Determining Divergence Times of the Major Kingdoms of Living Organisms with a Protein Clock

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Science  26 Jan 1996:
Vol. 271, Issue 5248, pp. 470-477
DOI: 10.1126/science.271.5248.470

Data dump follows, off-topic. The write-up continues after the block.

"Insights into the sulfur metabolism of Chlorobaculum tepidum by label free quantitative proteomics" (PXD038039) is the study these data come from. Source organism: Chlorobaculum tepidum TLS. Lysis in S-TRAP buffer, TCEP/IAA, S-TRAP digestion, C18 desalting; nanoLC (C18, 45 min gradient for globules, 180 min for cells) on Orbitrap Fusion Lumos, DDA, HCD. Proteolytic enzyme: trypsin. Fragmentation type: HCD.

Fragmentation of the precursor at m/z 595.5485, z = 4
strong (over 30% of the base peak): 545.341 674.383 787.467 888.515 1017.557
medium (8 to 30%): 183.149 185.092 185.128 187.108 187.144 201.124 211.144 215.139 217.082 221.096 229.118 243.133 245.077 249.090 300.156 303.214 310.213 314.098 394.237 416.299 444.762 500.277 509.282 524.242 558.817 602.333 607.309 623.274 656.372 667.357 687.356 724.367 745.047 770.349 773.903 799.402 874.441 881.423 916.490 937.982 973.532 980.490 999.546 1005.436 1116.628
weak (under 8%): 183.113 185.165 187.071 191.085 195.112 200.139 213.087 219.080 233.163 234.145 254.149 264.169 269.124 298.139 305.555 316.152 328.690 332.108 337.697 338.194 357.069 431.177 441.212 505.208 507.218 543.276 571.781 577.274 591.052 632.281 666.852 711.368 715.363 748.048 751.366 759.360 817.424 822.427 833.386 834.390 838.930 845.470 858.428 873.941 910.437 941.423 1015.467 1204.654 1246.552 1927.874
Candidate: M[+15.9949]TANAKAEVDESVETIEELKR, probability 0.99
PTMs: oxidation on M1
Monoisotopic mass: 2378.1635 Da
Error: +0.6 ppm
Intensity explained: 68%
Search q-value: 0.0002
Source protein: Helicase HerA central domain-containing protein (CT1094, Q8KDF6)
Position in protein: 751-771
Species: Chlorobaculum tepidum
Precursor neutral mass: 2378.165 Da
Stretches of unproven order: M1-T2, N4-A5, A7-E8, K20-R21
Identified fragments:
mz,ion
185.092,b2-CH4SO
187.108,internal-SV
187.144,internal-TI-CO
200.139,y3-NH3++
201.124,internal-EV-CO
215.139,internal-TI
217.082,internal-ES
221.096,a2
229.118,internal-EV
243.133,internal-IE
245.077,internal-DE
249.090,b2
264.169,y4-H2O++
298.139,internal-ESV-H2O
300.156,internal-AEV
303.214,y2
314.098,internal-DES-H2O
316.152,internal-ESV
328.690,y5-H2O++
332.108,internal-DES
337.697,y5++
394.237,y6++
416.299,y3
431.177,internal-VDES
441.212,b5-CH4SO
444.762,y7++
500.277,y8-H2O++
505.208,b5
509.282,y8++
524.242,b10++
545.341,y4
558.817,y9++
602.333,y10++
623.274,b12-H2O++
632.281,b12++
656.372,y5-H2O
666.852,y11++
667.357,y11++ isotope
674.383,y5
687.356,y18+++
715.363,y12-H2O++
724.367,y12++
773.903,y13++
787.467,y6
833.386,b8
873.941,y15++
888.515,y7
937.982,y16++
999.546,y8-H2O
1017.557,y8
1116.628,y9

Amino acid sequence data from 57 different enzymes were used to determine the divergence times of the major biological groupings. Deuterostomes and protostomes split about 670 million years ago and plants, animals, and fungi last shared a common ancestor about a billion years ago. With regard to these protein sequences, plants are slightly more similar to animals than are the fungi. In contrast, phylogenetic analysis of the same sequences indicates that fungi and animals shared a common ancestor more recently than either did with plants, the greater difference resulting from the fungal lineage changing faster than the animal and plant lines over the last 965 million years. The major protist lineages have been changing at a somewhat faster rate than other eukaryotes and split off about 1230 million years ago. If the rate of change has been approximately constant, then prokaryotes and eukaryotes last shared a common ancestor about 2 billion years ago, archaebacterial sequences being measurably more similar to eukaryotic ones than are eubacterial ones.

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